He Hate E
Ryan Shelkett and Liars Academy Leave Emo Behind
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If you were wondering why it has taken Baltimore’s Liars Academy almost three years to release a new album, don’t blame the band. Demons, which comes out Sept. 7, has been in the can for more than a year. Equal Vision, the band’s label, wanted the group to have a strong team to push the new album. And after the group obtained new management, publicists, and booking agents, Demons is finally hitting shelves.
For the members of the band, however, Demons is the album they’ve always wanted to make. “This is the album we should have recorded from the start,” says Liars Academy frontman Ryan Shelkett. “The record was mixed and finished last September, [and] we started writing songs a year before that. [But] this is what we should have done all along.”
Such confidence in Demons belies a lack of it in 2001’s No News Is Good News and 2002’s Trading My Life EP, early efforts on which the group sounded like it was still finding its feet. Singer/guitarist Shelkett, bassist Chris Camden, drummer Evan Tanner, and new guitarist Fred Fritz (former guitarist Matt Smith plays on Demons) graduated from such bands as Blank, the Pee Tanks, Cross My Heart, and Strike Anywhere, and, for better and worse, those groups’ emo baggage followed them into Liars Academy.
“We all played in various bands, people just know we have been around for a while,” Shelkett says. “I think it has helped us out. We have a lot of friends and fans carry over. It could hurt us, too, if people weren’t into the other bands we were in and have preconceived ideas about what we will sound like. Hopefully, people can just take it for what it is and just enjoy it or not.”
When Liars Academy first started, the members primarily wanted to separate themselves from their other bands—and maybe tried to separate themselves a little too hard. “When we started this band we wanted to get away from what we did before, we tried so hard that we didn’t concentrate on what was real,” Shelkett says. “Songs came out in a spiteful way. They were loud, not honest.”
Demons, Shelkett says, the most “real” record the band has put out so far, but it might not sway the haters. “I don’t know,” Shelkett says. “No matter what I say someone will call it emo or cheesy rock.”
With the help of producer J. Robbins (who has worked with the Promise Ring and Jets to Brazil), Demons is a poignant experience derived from real-life angst, confusion, and a genuine love of playing music. “Working with J. was the best thing we could have done,” Shelkett says of the former Jawbox frontman. “He really brought out some natural performances from us. Overall, it’s a really cool release, every song had its own things—[and] it’s the most honest thing we have ever done.”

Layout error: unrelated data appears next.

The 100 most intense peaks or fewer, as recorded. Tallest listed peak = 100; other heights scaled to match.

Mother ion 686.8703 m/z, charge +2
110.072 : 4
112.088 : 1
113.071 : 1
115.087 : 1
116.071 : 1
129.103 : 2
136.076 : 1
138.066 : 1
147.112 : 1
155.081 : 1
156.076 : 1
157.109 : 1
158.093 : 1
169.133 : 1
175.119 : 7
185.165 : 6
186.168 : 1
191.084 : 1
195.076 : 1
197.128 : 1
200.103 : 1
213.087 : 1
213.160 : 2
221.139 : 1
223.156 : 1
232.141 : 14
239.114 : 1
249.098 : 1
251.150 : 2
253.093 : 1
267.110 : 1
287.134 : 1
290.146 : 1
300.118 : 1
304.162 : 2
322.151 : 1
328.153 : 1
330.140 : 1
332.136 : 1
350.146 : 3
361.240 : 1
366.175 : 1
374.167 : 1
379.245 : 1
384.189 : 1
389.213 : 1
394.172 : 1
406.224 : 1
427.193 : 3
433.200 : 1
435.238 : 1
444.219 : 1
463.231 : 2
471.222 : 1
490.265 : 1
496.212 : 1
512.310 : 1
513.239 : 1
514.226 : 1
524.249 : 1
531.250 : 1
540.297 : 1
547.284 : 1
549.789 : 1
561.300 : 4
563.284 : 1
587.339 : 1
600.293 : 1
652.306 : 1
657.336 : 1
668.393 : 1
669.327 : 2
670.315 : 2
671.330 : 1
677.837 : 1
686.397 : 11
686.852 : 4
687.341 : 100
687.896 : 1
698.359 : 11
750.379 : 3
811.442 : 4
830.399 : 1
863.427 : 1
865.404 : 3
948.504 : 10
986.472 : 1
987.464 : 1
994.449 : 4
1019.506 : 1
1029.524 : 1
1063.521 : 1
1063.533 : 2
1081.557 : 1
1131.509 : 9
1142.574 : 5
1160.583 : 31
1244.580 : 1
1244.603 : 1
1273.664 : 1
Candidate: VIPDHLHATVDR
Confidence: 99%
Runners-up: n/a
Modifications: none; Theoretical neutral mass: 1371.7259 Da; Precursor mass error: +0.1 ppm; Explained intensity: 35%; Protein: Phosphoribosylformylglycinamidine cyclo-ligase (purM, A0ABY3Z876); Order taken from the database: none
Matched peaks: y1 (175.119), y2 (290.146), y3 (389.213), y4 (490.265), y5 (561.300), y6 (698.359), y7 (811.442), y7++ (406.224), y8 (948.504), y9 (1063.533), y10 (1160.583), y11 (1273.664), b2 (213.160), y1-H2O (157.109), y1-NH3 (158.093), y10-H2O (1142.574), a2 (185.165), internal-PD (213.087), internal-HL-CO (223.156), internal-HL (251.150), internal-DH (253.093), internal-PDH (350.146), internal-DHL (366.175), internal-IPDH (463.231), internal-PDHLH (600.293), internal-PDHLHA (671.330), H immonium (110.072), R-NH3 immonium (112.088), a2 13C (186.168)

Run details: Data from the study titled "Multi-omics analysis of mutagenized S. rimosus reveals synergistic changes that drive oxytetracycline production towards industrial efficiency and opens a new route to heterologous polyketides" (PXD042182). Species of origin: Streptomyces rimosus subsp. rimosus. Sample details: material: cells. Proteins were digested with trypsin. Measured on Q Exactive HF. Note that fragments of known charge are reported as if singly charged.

When adjectives such as “honest” and “real” start flying out of his mouth, you might think Shelkett is just getting old and losing the angry anthems and wishful optimism that marked the Blank and Cross My Heart. He is, and he’s the first to admit it.
“The whole album is basically based on the fact that we are getting old,” Shelkett says. “I am going to be 30 and I don’t wanna be. A lot of it is [because of] playing music and touring for the past 12 years and feeling like you are in the same spot.”
And although he may not want to be 30, Shelkett realizes the band shouldn’t be what some of its younger counterparts are. “A lot of bands [Liars Academy plays with] sound like whiny 15-year-old kids,” he says. “I am just so glad to not sound like a whiny 15-year-old. [This] album is about just growing up, moving on, and accepting things.”
Take Demons’ “Ghosts of Baltimore,” for example. Shelkett says it’s about “my fear of becoming the drunk at the bar that is always telling you, ‘I am doing this or that,’ and then you see [him] four months later in the same spot. I know a lot of musicians who get trapped in Baltimore. I don’t want that. I have been fighting for it for too long.”
Demons’ spite and anger takes aim at the music industry, too. “The industry’s focus on fashion and image—the whole independent music scene is all about who your manager is, who you went on tour with, what sizes your T-shirts are,” Shelkett says, speaking from obvious experience. “It is sickening to me. What happened to making good music and doing what you do?”
Demons also sees Liars Academy branching far away from the emo stigma that has hung around its neck since the beginning. From the Brit-pop intro of “The Accountant” to the slow, hesitant vocal in “Breathing” and the jazzy drums percolating through “People Are Games,” Demons is the group’s most varied album to date.
“Saturday Night,” for instance, is a fun, upbeat song with Gin Blossom guitar sounds and an Elvis Costello-esque vocal. “That song sounds like a car commercial,” Shelkett jokes, but explains that it’s the kind of thing the band is consciously embracing. “We wanted to do stuff that not everyone is doing. I want to have fun memorable songs.” And Demons’ songs are catchy, even those with some downer hooks, such as “Dying as Fast as I Can.”
The entire album is held together by the continuity of Shelkett’s intuitive lyrics amid extreme musical highs and lows. One minute a song is lighthearted and upbeat, the next it’s slow and depressing, and minutes later aggressive guitar riffs rip through the speakers. It’s a soundtrack cuing a leisurely drive one minute, road rage the next.
Demons’ songs are also much more radio-friendly than the group’s previous efforts, but Liars Academy isn’t necessarily looking for a Dashboard Confessional-style MTV2 breakthrough. “Radio would be great,” Shelkett admits. “It opens your music up to different people. We want the band to go as far as it can, but our label is awesome, we don’t really need a major label. The money would be great, [but] those deals are scary. But if it’s the right thing, it’s the right thing.”